- As I was working on this title I was thinking how on earth can I cover the things you need to know about logo design, in one course or even a series of courses, or a book, if I even knew? The topic is deceptively vast. It sounds easy, logos are simple little marks, just draw one. And I'll show you some famous ones that wouldn't even take you five minutes to recreate. But I'm sure that if one of you math types were to calculate the possible combinations of type and color and line and shape and messaging and all that goes into a logo, your number would be out in infinity somewhere.
So, we're not going to do that. This is not a from scratch course in logo design. It is for those who've tried it, who are involved in it, who have some experience with it. And experience as you know, is often the result of having tried and done things wrong. I'd like to correct some common misconceptions and I'd like to give you a few ideas, a few things to think about that perhaps you haven't thought about or maybe you have, and one or two that are a bit counterintuitive. For those of you who haven't worked on a logo before, I'd say hang around.
There's a lot you can pick up by osmosis, just by following along, and I hope you can do that and I hope it will be worth your time. So I think the place to start is, what is a logo? A logo is simply a distinctive way of writing your name. It can also be called a logo type. A logo can be almost anything, from plain, to fancy. What's important is that it comes to be identified with you, like your signature. Some logos include a mark.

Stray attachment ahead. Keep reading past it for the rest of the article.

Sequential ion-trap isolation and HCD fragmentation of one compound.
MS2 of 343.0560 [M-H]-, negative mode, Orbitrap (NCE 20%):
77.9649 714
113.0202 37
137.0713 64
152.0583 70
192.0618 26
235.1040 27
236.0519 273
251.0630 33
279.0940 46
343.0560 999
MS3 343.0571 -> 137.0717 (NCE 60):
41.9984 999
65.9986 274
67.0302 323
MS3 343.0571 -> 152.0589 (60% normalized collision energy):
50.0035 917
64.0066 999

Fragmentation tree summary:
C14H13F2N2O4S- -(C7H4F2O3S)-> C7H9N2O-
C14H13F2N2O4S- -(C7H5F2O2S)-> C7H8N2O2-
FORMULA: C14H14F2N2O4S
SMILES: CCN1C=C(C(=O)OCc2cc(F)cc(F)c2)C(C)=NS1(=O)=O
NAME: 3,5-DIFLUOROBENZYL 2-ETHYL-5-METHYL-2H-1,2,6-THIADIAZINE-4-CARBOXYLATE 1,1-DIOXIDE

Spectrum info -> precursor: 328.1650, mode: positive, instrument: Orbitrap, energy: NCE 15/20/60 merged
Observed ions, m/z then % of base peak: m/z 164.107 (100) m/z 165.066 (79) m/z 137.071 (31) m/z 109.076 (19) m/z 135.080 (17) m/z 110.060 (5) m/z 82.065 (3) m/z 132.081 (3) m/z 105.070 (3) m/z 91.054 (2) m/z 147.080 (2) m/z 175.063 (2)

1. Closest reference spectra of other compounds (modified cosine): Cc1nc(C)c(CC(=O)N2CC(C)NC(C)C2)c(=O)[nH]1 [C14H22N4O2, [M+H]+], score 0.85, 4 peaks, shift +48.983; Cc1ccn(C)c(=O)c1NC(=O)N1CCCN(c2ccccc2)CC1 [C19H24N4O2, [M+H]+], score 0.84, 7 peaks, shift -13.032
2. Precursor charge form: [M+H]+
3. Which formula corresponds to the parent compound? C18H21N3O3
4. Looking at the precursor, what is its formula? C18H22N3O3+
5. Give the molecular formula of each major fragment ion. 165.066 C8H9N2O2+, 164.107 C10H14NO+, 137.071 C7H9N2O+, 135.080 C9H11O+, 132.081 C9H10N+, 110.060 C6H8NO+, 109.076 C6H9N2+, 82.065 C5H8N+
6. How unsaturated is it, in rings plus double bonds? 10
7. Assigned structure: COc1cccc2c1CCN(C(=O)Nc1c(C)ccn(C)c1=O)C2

A mark is also called a symbol or an icon. A mark can be separate from the name as it is here with Karmissie. It can interact with a name, as it does with Citi. It can be part of the name, as it is with Dole. And it can even enclose the name, as it does with Levi's. Some logos are only a mark, but these are rare. Almost everything in our modern world seems to be marked by a logo.
Look around you, I mean right now, where you're sitting, look around. In fact, here's a challenge. With your phone camera, take a picture of every logo you can see within 10 feet of your desk. This is my room, and if yours is anything like mine, there will be dozens, some of which you'll be wearing. The typical super market alone has 100,000 different logos and labels. The foundational job of every logo, the reason it exists, is to identify you uniquely.
If you don't get anything else from this course, get this. A logo is an identifier. it's not the logos job to get more customers. It's not the logos job to sell more product. Those things are for marketing. It's not the logos job to improve the business, the CEO gets to do that. It's also not the logos job to win design awards. A logo is an identifier. And the better it is at doing that, the more successful it will be.